By Melissa Joiner, Staff Writer
Ever heard of the popular store Urban Outfitters?
If you’re currently a teenager, you most likely are familiar with the store known for its high prices, cool clothes, and unusual home décor.
However, there is a dark side to this seemingly harmless store: Urban Outfitters (UO) is notorious for selling distasteful and upsetting products marketed to teens and young adults.
2004—Teens in 2014 probably can hardly remember 10 years ago. But it was at this time that Urban Outfitters first began its legacy of selling offensive items. Stores began carrying shirts that read: “Everyone loves a Jewish girl,” with moneybags and dollar signs surrounding the text. Backlash arose throughout the internet, and bloggers began to voice their opinions.
“Depicting shopping as emblematic of Jewishness in the way that shamrocks are emblematic of Irishness, or even beer (which the usual stereotype depicts Germans as drinking for fun, rather than to get drunk) as emblematic of Germanness, strikes me as pretty bad,” one blogger writes. “Urban Outfitters must have the legal right to this, but I think it’s in pretty bad taste for them to exercise this legal right.”
“If you have been in our stores, you’ll notice fun, humor, irony, and irrelevance are not topics foreign to us,” UO president Ted Marlow said in response to the criticism. “That being said, bias, sacrilege, and ridicule were not our intention.”
The tops were yanked from UO stores and online. However, after the removal of the shirts, the company quietly brought them back, though without the monetary graphics the second time around.
Urban Outfitters faded out from large public attention for a few years after that clothing incident, but once again resurfaced in the spotlight six years later. This time, in June 2010, the company was being attacked for featuring a t-shirt online and in stores that simply says: “Eat less.”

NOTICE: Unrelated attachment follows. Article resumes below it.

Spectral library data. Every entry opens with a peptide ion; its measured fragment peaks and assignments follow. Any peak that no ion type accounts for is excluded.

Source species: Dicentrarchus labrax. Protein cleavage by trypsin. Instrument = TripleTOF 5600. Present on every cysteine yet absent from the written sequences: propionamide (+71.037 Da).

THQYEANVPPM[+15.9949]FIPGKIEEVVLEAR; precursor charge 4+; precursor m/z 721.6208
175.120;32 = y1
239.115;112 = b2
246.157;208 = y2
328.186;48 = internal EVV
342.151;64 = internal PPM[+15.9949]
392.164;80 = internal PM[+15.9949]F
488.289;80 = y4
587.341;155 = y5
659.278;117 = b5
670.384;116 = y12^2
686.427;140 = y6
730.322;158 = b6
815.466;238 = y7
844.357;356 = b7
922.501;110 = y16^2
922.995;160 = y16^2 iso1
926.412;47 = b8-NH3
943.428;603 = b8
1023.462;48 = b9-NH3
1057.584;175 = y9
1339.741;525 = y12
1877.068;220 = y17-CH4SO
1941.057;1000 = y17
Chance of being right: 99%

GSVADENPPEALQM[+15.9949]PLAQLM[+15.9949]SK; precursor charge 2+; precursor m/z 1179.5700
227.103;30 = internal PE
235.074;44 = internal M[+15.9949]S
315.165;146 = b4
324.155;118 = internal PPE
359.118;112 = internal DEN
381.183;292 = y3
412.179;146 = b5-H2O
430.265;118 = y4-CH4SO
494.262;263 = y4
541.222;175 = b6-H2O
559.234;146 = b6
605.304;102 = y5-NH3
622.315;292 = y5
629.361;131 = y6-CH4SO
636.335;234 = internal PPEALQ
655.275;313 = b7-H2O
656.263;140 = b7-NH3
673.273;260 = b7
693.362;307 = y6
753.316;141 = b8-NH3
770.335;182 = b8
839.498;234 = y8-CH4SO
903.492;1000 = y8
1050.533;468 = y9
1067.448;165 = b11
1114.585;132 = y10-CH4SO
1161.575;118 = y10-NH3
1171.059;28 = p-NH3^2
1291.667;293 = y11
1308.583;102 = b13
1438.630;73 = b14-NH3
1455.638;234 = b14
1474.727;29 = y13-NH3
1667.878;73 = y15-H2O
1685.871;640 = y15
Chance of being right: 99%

In a Huffington Post poll, 64.1 percent of voters determined that the shirt was “tasteless,” while 35.9 percent of people viewed the shirt as “just a t-shirt.”
There was yet again much public outrage to this clothing article: Blogs blew up with loud opinions on whether or not the shirt was decent or not, and many began to boycott UO, refusing to shop at the chain or any of its sister stores (including Free People and Anthropologie), and working to get the top removed.
“I am sickened that anyone, on any board, in your gigantic company would have voted ‘yes’ on such a thing, let alone enough of you to manufacture an item with such a hurtful message,” activist and actress Sophia Bush said in a public letter announcing her boycott against UO.
After such mass repercussion, the shirt was supposedly removed from the store’s website. However, if someone wants the item, the shirt appears as sold out, yet the item’s description and sizing information can still be viewed.
As well as carrying offensive clothing articles, Urban Outfitters is widely known for constantly ripping off independent artists and jewelry-makers on the popular website, Etsy. UO copies many artists’ ideas, claiming them as their own and giving the original artists no credit whatsoever.
In 2009, Urban Outfitters began selling necklaces with small pendants that resemble ribcages. The problem with this? Independent designer Lillian Crowe sells her unique jewelry on Etsy—including a necklace with a small ribcage pendant, one of her own original designs. Crowe began selling her jewelry in 2008, and the Urban Outfitters copy appeared online a year later for a fraction of the price. While it is unknown whether or not UO directly copied Crowe, the company took no action in result to her accusations.
Central students, upon hearing about these events, seem surprised and taken aback. But, many still say that they will continue to shop there.
“It was a bad move on their [UO’s] part, but they do still have good stuff,” sophomore Hayli Gourley said.
In the end, Urban Outfitters comes out as the winner, despite the negative attention. The store has gained popularity through the years, due to being well known for carrying many controversial items. It’s up to you to determine whether or not you want to continue to support a company that continuously copies and insults many groups of people.